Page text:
Oil and Water Don’t Mix: California Must Ban Fracking
Millions of years ago, shallow oceans covered big swaths of North America. The bottoms of these ancient seas became cemeteries for sea lilies, squid and diatoms. In this oxygen-poor environment, these creatures turned into drops of oil or bubbles of methane.
Time and pressure turned the silty layers of the seafloor into stony layers of shale, trapping the oily, gassy corpses within. These fossilized graveyards are now the bedrock that underlies much of our nation, including upstate New York, where I live, and the San Joaquin Basin of California. New York’s old ocean floor is named the Marcellus Shale. Here in California, it’s called the Monterey Shale, and it runs from Modesto to Bakersfield.
The question of our time is whether or not to shatter these layers of prehistoric rock, located thousands of feet below the sunlit surface, and exhume the scattered oil and gas they contain. Because shale does not give up its dead easily—drillers can’t just stick a straw down into the Earth and expect geysers to flow—“unconventional” techniques, such as fracking, are required.
Fracking uses water as a sledgehammer to break apart subterranean layers of shale and a slurry of sand and chemicals—many of them toxic—to prop the cracks open and allow the oil or gas to flow.
In a time of climate emergency, the wisdom of blowing up bedrock to keep the fossil fuel party going is questionable. And a growing body of evidence shows that fracking cannot be done, under any known regulatory framework, without risking public health. This conclusion, reached by New York’s Department of Health last December, became the foundation for Gov. Cuomo’s statewide ban on fracking.
Here in drought-stricken California, there is an additional consideration. Extracting oil, particularly oil locked in shale, imperils an increasingly scarce natural resource—water.
Last week, the U.S. Geological Survey delivered two pieces of news about the Monterey Shale. It contains far less oil and gas than previously thought. And its extraction largely depends on “unconventional” methods.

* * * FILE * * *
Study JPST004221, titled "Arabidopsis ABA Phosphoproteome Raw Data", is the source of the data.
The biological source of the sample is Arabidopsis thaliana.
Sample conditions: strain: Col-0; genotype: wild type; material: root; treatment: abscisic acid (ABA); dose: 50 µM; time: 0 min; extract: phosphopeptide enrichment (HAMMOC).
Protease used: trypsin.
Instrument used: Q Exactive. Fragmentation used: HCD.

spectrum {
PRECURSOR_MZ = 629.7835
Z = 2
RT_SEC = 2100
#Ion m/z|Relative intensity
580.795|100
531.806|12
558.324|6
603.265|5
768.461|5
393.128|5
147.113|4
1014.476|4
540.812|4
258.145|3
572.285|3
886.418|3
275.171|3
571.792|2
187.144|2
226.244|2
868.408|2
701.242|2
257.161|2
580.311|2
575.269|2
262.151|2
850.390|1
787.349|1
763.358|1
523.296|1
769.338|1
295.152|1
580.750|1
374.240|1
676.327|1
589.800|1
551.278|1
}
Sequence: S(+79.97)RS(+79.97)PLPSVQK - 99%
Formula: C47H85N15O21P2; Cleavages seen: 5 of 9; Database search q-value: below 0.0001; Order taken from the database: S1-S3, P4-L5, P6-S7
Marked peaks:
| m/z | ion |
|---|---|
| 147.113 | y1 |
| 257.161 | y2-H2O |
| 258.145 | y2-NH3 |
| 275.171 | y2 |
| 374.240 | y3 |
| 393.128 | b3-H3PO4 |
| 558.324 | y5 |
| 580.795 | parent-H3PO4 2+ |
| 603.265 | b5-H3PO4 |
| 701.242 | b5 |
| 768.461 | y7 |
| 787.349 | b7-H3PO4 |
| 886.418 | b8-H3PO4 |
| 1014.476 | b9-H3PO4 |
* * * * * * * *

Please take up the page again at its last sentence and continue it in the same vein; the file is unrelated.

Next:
This is actionable intelligence and, for a governor who has already declared the drought a state of emergency, should be sufficient to ban fracking in California once and for all.
Oil drilling threatens the dwindling supplies of freshwater that California still possesses. This happens in one of three ways. First, much of the water used for fracking becomes permanently entombed in deep geological strata. It exits the water cycle and will never again fall as rain or fill a reservoir. It’s just gone.
Second, the chemicals used in fracking can migrate through unseen cracks and fissures and contaminate groundwater. We know for a fact that this has happened in other states. As the California Council on Science and Technology warned last summer, California is at particular risk for fracking-induced groundwater contamination because much of the oil-containing shale is located in shallow layers located close to aquifers.
As snowpacks disappear and rivers run dry, groundwater is increasingly eyed as California’s salvation. Is this really the moment to double down on oil drilling?
Third, the water that does return to the surface with the oil is, in California, not only toxic but especially briny. No technology exists to turn this wastewater into fresh drinkable water. Last summer, news broke that the Division of Oil, Gas and Geothermal Resources was negligent in its oversight of oil companies that were pumping fracking wastewater directly into protected aquifers. This wastewater contained high levels of carcinogenic benzene. Those aquifers are now ruined. It’s clear that oil and gas companies will continue to ignore water quality laws so long as they are allowed to drill. If they expand extraction deeper into the Monterey Shale, water will be the victim.
Meanwhile, students in the Central Valley’s Tulare County are told not to use drinking fountains because the water is unsafe. And people in East Porterville have already seen their wells go completely dry. As in, when they turn the spigot, nothing comes out.
Gov. Brown has a choice. He can allow outdated and dangerous energy practices to continue to threaten California’s limited water resources and public health. Or he can stop it. The world is watching.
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If weather is your mood, climate is your personality. That's an analogy some scientists use to help explain the difference between two words people often get mixed up.